Tolena Thorburn, senior communications manager at T-Mobile USA shared, “Our handset recycling and reuse program provides the opportunity for our customers to bring their used handsets to any T-Mobile location in the United States and Puerto Rico. In 2013, we took back more than 5.2 million handsets and refurbished, resold or inventoried for future use about 90.2 percent of them. We then disassembled and processed responsibly to recover precious metals from the remaining 9.8 percent of the returned handsets. In total, our recycling rate was 21.6 percent in 2013.

“Our recycler is R2 certified. The R2 Standard sets forth requirements relating to environmental, health, safety and security aspects of electronics recycling. R2 also requires e-recyclers to assure that the more toxic material streams are managed safely and responsibly by downstream vendors, all the way to final disposition. It also prohibits e-recyclers and their downstream vendors from exporting these more toxic materials to countries that have enacted laws making their import illegal.”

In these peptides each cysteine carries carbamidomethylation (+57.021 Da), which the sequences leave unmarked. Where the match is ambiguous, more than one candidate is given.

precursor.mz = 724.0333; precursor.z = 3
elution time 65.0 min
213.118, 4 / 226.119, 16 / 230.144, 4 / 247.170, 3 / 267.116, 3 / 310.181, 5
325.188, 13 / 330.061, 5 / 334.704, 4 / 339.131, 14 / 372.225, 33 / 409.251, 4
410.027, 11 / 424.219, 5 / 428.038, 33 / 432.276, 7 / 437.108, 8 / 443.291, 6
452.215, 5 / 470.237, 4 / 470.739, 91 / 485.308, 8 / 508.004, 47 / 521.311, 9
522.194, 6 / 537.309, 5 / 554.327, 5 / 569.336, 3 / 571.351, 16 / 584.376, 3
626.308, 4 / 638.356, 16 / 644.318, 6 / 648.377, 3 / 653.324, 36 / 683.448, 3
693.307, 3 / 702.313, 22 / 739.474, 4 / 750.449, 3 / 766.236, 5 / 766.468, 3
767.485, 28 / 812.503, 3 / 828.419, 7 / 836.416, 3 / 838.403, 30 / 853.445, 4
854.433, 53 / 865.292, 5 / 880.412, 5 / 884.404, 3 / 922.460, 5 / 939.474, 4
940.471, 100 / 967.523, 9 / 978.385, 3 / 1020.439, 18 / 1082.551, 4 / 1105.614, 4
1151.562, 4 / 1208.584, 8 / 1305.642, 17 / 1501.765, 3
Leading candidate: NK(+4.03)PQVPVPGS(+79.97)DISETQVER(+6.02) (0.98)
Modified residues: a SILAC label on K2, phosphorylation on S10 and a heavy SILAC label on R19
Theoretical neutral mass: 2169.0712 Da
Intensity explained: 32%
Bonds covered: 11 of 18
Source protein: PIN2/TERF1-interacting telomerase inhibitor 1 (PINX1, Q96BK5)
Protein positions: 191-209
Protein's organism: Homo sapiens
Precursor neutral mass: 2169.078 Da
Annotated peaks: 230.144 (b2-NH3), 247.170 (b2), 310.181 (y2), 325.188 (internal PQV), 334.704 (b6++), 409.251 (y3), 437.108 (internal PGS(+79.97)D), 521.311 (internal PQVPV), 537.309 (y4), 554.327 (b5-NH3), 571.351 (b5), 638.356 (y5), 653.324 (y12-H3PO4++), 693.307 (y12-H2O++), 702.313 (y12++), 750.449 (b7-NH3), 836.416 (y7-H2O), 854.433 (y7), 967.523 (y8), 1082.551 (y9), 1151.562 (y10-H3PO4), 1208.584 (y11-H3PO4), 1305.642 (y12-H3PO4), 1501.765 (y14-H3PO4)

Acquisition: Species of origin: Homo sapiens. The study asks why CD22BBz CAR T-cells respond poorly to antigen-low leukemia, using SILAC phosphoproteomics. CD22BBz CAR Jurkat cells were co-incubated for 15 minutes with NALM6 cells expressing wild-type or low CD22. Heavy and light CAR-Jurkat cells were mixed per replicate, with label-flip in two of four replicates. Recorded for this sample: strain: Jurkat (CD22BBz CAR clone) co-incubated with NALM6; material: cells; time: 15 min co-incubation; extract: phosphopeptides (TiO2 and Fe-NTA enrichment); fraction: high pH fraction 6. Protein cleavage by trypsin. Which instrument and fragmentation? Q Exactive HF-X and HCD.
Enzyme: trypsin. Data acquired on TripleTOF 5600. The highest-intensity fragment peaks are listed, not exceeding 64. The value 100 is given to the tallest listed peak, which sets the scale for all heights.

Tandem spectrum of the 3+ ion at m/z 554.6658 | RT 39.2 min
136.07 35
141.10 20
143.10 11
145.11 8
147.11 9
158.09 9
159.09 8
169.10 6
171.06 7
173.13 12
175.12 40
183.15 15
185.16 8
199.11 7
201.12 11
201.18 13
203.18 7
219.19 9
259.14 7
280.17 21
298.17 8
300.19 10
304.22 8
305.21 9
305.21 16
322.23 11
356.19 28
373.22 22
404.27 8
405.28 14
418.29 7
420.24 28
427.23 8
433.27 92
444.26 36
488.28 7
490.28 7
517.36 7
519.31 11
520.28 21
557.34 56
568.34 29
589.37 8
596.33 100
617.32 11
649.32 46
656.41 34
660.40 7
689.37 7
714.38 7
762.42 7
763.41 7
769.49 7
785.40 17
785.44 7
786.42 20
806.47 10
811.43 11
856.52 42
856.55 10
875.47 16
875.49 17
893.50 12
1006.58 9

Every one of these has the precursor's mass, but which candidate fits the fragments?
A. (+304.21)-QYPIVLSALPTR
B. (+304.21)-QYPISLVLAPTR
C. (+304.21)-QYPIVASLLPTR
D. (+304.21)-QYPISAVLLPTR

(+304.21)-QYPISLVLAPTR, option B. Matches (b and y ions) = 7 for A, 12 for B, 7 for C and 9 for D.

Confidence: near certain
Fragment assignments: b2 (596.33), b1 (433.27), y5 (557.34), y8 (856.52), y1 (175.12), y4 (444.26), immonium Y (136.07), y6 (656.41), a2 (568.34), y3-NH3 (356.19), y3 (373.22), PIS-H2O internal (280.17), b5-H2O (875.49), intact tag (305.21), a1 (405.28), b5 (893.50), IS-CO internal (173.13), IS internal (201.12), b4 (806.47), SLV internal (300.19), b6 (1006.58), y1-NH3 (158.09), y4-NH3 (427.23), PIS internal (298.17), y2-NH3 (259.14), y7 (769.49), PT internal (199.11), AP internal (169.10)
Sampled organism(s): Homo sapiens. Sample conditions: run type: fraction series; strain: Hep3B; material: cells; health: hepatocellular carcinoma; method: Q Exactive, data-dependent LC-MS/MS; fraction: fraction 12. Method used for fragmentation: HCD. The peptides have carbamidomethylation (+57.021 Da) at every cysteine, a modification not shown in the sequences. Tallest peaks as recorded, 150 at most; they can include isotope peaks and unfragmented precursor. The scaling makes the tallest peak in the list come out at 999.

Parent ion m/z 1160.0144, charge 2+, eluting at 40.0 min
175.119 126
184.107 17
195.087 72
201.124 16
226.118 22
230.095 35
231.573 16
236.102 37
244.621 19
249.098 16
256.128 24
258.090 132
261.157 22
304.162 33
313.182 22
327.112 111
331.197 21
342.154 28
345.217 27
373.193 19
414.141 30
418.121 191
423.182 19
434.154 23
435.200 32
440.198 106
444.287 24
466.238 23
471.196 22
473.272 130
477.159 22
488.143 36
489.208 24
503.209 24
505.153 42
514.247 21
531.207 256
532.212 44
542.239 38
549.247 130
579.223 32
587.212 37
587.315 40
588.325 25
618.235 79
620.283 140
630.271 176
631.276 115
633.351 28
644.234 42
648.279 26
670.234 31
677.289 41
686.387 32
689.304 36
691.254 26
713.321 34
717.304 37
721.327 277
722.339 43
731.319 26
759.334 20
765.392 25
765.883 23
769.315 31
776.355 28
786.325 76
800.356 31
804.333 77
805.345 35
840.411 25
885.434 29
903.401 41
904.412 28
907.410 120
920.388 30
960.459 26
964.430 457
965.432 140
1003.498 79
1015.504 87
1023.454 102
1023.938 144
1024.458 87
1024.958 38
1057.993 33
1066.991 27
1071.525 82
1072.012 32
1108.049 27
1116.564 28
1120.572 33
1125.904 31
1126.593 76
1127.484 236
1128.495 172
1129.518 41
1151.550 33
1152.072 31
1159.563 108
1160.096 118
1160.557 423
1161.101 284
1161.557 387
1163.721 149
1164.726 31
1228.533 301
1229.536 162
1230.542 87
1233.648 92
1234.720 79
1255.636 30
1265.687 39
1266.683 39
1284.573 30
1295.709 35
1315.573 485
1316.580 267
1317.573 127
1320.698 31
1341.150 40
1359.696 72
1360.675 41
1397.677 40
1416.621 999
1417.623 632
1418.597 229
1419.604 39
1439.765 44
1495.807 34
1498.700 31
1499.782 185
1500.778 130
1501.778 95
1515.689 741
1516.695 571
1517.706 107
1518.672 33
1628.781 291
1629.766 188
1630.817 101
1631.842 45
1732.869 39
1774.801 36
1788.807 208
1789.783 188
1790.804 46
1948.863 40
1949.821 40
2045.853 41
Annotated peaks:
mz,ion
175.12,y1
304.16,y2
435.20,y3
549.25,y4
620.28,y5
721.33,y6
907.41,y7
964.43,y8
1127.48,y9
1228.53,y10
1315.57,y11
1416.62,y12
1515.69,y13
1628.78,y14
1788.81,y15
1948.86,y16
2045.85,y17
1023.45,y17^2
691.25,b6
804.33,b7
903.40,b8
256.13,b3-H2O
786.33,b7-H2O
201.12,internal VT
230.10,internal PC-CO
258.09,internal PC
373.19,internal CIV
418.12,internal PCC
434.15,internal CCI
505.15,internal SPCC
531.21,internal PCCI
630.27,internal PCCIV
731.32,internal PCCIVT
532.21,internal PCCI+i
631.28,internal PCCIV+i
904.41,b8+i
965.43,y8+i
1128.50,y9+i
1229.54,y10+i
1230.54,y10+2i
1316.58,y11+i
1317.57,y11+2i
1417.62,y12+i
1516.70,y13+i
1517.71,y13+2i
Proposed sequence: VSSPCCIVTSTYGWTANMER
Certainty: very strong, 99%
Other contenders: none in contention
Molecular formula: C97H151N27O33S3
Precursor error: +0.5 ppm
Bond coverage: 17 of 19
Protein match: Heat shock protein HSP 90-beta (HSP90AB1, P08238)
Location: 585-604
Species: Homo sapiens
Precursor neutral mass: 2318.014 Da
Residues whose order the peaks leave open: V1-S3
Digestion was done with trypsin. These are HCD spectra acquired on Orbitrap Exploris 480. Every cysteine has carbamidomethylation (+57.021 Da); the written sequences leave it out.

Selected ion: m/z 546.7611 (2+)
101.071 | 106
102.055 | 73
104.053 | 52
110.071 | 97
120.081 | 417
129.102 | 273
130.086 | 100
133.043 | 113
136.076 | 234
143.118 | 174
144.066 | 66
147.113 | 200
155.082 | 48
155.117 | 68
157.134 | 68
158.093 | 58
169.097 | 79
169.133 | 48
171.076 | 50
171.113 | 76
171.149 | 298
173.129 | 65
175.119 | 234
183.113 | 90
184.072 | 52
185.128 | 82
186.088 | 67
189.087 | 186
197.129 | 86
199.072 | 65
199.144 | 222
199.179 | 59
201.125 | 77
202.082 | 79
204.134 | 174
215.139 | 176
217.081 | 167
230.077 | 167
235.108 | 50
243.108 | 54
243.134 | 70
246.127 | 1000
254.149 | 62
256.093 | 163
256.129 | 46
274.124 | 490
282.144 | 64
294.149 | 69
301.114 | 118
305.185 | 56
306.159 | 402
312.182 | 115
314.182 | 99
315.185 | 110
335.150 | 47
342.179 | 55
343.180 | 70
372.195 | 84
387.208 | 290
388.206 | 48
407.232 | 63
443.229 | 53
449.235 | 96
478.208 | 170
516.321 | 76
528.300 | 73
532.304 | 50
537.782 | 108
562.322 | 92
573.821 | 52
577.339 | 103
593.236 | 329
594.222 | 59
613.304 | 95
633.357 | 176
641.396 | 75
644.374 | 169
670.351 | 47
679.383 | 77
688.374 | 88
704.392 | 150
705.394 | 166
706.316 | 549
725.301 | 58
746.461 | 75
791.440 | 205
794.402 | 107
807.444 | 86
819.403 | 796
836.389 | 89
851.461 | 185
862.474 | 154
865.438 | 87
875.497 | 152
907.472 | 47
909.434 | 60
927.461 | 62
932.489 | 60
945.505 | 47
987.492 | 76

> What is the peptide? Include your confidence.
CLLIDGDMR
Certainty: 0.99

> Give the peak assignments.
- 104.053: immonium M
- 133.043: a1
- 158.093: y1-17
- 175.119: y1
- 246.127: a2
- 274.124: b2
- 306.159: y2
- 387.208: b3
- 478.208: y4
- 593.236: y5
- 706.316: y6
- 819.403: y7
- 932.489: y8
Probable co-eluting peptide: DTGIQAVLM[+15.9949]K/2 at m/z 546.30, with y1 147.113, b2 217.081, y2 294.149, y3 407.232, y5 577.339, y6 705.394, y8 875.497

But perhaps the advent of new technology can help recycle older technology? Take ecoATM as an example. It’s the first company to create an automated self-serve kiosk system that uses patented, advanced machine vision, electronic diagnostics, and artificial intelligence to evaluate and pay cash for old and unused electronics.

Founded in 2009, ecoATM became a subsidiary of Outerwall, Inc in 2013, a major provider of automated retail solutions. Thus far, ecoATM kiosks have collected over two million mobile devices. And collection is snowballing according to Amy Rice, company spokesperson. “It took from 2009 to April, 2013 for us to collect our first million units, however we reached two million by January of this year.”